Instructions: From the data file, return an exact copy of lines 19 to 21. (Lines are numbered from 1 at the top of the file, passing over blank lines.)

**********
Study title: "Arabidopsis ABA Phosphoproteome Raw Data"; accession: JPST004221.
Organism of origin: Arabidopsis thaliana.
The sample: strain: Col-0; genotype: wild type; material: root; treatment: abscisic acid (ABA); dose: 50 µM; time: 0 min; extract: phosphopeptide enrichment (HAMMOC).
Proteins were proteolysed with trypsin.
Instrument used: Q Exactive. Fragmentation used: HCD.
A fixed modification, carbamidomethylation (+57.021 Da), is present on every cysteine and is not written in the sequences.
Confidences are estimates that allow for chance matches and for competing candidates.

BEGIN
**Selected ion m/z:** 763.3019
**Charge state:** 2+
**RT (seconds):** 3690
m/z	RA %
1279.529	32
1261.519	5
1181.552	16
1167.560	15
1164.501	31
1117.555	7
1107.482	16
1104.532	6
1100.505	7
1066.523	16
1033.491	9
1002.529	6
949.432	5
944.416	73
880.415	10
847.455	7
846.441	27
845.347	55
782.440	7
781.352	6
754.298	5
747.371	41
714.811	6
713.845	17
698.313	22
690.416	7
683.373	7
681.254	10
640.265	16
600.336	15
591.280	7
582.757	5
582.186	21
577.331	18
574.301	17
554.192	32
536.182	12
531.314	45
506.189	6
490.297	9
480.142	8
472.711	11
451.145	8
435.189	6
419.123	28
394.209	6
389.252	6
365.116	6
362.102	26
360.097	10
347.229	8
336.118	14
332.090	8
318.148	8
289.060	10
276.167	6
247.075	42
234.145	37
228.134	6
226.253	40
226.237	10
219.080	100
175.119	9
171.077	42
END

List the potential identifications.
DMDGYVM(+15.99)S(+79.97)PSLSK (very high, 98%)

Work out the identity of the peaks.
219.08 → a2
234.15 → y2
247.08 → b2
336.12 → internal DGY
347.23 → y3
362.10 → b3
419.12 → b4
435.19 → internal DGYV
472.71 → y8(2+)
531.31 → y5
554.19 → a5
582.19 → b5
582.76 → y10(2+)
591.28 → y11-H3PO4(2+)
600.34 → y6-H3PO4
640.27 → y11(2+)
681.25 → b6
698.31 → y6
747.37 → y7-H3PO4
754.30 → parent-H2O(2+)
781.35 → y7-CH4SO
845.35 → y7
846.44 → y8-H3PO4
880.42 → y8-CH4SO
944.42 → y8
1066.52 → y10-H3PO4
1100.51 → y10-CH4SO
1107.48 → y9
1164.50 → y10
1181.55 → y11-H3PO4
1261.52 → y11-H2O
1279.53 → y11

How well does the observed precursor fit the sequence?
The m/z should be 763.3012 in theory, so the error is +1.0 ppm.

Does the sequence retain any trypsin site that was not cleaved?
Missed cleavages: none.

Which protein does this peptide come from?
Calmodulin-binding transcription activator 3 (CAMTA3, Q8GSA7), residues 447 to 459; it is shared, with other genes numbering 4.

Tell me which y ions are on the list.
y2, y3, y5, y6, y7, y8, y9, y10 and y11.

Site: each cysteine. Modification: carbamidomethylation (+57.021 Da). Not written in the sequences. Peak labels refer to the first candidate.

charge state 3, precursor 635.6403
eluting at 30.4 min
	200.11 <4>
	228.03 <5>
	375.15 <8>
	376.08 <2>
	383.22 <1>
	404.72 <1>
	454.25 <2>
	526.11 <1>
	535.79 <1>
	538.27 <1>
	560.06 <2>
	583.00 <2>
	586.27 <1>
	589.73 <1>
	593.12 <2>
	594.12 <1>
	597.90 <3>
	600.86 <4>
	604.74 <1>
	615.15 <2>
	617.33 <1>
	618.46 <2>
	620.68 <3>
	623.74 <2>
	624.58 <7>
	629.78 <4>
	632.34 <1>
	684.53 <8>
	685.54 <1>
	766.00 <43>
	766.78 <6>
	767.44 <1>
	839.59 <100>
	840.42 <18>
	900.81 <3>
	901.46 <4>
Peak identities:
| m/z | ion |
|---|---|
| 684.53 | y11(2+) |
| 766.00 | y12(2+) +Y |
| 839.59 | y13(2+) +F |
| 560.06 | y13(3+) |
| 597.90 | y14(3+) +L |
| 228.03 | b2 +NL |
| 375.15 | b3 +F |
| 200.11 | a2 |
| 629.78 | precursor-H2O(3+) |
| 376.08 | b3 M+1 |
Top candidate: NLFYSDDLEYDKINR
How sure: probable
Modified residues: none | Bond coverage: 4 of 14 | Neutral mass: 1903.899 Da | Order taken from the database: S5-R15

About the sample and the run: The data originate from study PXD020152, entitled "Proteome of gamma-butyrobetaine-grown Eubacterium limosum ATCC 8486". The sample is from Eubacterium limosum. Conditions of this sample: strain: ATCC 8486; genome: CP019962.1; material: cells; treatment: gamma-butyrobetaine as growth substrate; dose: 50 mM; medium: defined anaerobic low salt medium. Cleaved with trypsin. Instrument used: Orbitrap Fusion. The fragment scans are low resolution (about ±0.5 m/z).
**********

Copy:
1107.482	16
1104.532	6
1100.505	7